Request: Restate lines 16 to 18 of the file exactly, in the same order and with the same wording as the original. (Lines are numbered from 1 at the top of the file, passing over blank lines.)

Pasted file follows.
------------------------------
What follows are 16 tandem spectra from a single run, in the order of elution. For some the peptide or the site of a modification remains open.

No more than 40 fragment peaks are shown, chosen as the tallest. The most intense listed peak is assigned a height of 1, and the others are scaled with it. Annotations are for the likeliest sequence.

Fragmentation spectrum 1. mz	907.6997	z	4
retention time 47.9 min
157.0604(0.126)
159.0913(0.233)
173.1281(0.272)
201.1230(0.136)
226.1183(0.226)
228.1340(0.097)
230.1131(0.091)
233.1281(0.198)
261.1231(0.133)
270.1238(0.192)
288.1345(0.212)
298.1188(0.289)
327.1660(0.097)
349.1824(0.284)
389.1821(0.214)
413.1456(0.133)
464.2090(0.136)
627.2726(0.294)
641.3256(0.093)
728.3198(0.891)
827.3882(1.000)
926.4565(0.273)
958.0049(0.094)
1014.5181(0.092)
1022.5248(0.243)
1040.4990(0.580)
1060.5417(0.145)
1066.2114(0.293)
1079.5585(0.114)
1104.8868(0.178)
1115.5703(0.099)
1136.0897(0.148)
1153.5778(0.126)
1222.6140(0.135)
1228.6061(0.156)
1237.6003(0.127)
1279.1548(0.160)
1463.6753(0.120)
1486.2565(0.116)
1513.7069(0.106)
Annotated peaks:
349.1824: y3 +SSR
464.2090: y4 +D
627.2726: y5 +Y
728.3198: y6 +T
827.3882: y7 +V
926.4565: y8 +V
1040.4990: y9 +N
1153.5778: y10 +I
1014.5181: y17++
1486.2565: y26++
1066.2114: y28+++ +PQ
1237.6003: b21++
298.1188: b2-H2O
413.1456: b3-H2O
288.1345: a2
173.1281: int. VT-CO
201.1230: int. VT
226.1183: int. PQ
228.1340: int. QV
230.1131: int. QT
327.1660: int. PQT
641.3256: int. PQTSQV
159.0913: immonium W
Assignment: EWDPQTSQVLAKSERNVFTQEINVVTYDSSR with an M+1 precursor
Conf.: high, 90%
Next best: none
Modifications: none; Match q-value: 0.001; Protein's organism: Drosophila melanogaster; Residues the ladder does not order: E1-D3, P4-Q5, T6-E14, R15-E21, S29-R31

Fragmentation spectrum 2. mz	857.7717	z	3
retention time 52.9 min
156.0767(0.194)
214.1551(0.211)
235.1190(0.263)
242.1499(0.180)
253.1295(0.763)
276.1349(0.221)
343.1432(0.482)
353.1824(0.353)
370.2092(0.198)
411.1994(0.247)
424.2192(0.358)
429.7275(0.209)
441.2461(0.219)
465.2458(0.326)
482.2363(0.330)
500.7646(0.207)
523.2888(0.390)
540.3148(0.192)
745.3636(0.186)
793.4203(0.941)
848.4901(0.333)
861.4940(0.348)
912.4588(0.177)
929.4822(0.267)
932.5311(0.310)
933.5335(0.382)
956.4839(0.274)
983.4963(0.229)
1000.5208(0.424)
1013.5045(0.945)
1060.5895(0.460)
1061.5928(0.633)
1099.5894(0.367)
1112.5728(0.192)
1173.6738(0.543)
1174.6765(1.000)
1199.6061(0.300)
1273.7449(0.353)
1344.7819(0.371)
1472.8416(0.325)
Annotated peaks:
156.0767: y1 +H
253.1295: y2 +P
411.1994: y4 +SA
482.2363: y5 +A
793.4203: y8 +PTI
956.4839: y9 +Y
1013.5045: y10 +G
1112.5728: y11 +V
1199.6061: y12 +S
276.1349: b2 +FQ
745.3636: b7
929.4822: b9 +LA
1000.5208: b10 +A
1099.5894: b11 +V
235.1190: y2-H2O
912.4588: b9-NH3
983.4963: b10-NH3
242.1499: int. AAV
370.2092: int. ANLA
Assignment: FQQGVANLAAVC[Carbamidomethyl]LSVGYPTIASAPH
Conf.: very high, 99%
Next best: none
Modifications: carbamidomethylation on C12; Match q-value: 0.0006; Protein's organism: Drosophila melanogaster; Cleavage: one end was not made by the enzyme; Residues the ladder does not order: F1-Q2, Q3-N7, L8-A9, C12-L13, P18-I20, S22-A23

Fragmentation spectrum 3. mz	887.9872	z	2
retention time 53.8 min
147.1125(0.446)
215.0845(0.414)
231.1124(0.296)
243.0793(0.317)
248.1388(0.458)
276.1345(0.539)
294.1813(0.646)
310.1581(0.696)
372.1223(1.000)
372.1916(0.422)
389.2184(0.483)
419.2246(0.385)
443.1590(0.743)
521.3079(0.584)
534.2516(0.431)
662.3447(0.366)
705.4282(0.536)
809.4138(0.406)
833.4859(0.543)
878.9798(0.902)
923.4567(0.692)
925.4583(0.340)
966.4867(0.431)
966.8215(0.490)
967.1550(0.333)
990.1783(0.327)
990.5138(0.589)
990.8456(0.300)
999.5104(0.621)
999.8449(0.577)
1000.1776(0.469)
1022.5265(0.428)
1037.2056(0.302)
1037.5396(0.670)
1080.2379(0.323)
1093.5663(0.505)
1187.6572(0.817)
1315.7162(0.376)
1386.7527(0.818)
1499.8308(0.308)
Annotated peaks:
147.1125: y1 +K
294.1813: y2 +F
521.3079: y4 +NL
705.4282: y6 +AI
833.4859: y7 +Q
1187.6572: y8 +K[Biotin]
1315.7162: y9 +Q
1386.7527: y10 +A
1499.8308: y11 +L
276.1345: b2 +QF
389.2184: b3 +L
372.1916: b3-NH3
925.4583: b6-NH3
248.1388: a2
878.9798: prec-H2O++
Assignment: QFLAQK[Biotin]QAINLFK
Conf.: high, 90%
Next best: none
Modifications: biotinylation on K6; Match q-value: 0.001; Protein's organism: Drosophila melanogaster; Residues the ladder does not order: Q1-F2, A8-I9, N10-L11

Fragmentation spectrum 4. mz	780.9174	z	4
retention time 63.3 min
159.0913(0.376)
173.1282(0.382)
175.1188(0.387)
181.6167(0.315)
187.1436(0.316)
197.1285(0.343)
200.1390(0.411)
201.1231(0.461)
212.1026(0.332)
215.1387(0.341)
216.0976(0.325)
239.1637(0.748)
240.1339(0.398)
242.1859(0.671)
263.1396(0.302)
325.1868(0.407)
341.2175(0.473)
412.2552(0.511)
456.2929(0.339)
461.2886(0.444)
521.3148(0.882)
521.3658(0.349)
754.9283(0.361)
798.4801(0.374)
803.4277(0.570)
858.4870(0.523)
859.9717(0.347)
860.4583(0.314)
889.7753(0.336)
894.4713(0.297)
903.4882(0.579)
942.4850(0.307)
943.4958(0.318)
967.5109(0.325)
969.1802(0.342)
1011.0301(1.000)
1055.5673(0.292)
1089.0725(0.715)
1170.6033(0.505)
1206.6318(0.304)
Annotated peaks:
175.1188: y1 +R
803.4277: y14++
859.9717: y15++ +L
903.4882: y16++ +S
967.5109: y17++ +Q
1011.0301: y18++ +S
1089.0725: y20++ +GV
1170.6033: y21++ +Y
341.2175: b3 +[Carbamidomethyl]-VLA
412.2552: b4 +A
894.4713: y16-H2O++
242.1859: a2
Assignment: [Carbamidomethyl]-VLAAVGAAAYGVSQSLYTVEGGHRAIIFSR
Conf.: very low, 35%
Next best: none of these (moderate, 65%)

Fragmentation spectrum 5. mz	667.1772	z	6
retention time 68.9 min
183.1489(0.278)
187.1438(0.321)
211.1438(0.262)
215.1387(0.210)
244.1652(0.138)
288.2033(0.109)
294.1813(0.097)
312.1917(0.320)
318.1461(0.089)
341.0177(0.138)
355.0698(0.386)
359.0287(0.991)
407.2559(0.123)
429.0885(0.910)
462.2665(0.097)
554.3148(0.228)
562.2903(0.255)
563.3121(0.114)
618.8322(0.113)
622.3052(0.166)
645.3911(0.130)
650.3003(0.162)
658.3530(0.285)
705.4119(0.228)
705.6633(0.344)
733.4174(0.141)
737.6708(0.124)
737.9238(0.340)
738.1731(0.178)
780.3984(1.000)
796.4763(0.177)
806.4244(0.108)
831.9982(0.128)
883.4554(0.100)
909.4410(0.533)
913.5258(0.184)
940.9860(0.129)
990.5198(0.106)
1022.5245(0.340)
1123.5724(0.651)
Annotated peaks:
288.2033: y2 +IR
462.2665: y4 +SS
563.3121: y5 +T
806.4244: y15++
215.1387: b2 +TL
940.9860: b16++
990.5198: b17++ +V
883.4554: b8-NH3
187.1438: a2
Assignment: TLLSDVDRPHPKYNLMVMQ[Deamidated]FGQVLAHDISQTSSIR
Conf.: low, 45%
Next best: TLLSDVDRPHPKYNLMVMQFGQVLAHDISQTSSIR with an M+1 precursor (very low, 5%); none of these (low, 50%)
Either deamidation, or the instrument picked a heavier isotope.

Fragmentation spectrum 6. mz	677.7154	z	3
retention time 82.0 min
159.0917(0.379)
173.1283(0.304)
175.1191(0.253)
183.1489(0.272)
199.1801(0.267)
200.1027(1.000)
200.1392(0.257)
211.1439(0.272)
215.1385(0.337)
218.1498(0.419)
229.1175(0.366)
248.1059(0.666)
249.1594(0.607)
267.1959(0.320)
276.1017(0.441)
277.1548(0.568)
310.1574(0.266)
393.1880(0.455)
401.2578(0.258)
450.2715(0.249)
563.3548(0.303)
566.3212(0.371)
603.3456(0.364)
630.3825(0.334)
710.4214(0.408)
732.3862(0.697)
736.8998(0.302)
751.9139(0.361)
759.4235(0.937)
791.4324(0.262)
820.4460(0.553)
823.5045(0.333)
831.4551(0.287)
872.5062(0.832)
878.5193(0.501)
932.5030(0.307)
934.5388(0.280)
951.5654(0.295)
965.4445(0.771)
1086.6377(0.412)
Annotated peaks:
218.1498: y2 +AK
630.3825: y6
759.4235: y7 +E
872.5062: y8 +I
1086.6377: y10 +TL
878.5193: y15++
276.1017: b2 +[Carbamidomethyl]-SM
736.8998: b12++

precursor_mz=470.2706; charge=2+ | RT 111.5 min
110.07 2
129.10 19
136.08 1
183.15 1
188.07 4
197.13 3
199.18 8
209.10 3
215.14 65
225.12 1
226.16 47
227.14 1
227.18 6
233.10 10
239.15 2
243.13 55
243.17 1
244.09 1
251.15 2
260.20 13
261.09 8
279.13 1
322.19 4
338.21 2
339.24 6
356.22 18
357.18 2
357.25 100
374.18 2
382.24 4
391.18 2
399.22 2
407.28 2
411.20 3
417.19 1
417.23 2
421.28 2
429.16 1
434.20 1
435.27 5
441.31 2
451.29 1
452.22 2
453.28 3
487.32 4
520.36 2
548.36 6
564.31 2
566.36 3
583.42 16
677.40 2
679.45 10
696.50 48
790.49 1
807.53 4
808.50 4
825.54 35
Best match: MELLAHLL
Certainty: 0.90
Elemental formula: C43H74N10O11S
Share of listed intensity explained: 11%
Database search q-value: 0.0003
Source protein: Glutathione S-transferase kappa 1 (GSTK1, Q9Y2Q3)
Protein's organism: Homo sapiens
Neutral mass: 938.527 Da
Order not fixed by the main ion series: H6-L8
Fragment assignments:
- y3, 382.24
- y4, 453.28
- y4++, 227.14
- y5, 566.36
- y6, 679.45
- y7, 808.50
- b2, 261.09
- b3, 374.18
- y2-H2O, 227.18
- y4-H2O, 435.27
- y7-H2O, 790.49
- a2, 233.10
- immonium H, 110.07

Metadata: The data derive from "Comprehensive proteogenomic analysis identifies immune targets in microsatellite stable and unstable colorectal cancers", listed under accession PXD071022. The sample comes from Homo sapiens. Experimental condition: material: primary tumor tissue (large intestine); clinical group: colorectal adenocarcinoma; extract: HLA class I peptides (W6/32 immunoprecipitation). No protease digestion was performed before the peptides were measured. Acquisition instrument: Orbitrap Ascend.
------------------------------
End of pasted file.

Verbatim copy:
298.1188(0.289)
327.1660(0.097)
349.1824(0.284)